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God at Work in Our Midst! Revival at Asbury University

Humble yourselves before the Lord, and he will lift you up. - James 4:10

Video from CBN News

"The nation is captivated by the revival breaking out at Asbury University in Wilmore, Kentucky, as students, faculty, and people from outside the Christian campus flock to the chapel to take part in a multi-day revival. From singing to sermons and overt praise for Jesus, the praise and worship service, which started February 8, hasn't stopped. Day and night, students and professors are worshipping Jesus. It's a scene that has left Alexandra Presta, a senior at Asbury University, in awe. Presta, editor of the student-run website The Asbury Collegian, has been writing about what she experienced after attending what she thought was a typical chapel service last Wednesday. But that service was like none other. She and others stayed all day and through the night — and have continued returning. “Peers, professors, local church leaders and seminary students surround me — all of them praying, worshipping and praising God together,” Presta wrote about the experience. “Voices are ringing out. People are bowing at the altar, arms stretched wide. A pair of friends cling to each other in a hug, one with tears in her eyes. A diverse group of individuals crowd the piano and flawlessly switch from song to song." She added something else worth pondering: "No one wants to leave.” Presta joined CBN's Faithwire to discuss how the Christian revival at Asbury is transforming not only the campus community as a whole, but individual hearts and minds — including her own. She said the campus will continue the revival so long as the Holy Spirit urges them to do so. Presta also said she believes the Kentucky revival will make a massive impact for the Lord. Watch Presta explain the revival, look back at the famed 1970s event that happened on the same campus, and share her first-hand experience of this incredible moment." from video introduction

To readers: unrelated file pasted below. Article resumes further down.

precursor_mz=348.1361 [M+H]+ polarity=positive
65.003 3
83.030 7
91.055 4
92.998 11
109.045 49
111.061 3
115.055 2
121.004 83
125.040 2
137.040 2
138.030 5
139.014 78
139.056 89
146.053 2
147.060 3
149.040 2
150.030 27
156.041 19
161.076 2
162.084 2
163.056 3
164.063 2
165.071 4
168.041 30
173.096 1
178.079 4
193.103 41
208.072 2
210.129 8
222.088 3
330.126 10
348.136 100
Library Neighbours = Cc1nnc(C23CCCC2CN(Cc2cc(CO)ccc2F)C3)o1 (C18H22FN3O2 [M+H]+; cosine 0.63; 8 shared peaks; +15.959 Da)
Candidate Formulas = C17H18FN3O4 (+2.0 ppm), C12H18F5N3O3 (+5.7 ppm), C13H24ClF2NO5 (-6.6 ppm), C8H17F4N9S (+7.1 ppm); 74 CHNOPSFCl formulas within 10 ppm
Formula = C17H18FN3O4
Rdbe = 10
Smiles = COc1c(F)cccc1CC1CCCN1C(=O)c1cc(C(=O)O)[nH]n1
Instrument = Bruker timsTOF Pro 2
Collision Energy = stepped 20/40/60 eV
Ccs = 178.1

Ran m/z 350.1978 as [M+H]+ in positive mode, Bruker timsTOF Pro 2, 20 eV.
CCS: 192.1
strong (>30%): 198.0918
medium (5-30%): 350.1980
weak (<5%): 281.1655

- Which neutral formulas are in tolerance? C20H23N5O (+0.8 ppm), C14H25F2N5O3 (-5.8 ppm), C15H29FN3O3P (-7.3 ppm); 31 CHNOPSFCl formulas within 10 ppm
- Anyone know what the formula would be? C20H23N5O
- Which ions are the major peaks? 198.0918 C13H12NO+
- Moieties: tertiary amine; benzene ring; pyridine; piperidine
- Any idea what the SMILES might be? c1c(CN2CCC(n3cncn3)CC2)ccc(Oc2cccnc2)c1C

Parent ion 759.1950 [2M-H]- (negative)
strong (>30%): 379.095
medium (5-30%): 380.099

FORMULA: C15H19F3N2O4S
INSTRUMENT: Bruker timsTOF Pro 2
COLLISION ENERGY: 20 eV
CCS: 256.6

Asbury University

"With a commitment to academic excellence and spiritual vitality, Asbury University encourages its students to study, worship and serve together on a campus located 20 minutes southwest of Lexington in Wilmore, Kentucky. Primarily a four-year, multi-denominational institution, the University has been at the heart of spiritual movements throughout its history. Asbury University’s 1,639 students come from 40 states and 31 foreign nations, and more than 80 percent of the University’s students live on campus. Classes are taught by experienced scholars, 75 percent of whom hold terminal degrees in their field of study. Asbury University’s 14 academic departments offer over 150 areas of study, along with Online Programs. The University offers several master’s degrees in business administration, communication, media communication and education, including alternative certification programs. The University provides many opportunities for student involvement both on and off campus. Internships, exchange programs, missions and community service opportunities are also available and are part of the curriculum in nearly every major. More than 22,000 living alumni of the University surround the globe, leading and serving in all 50 states and at least 80 nations." from the website:

Revival at Asbury University: Don’t Miss the Spirit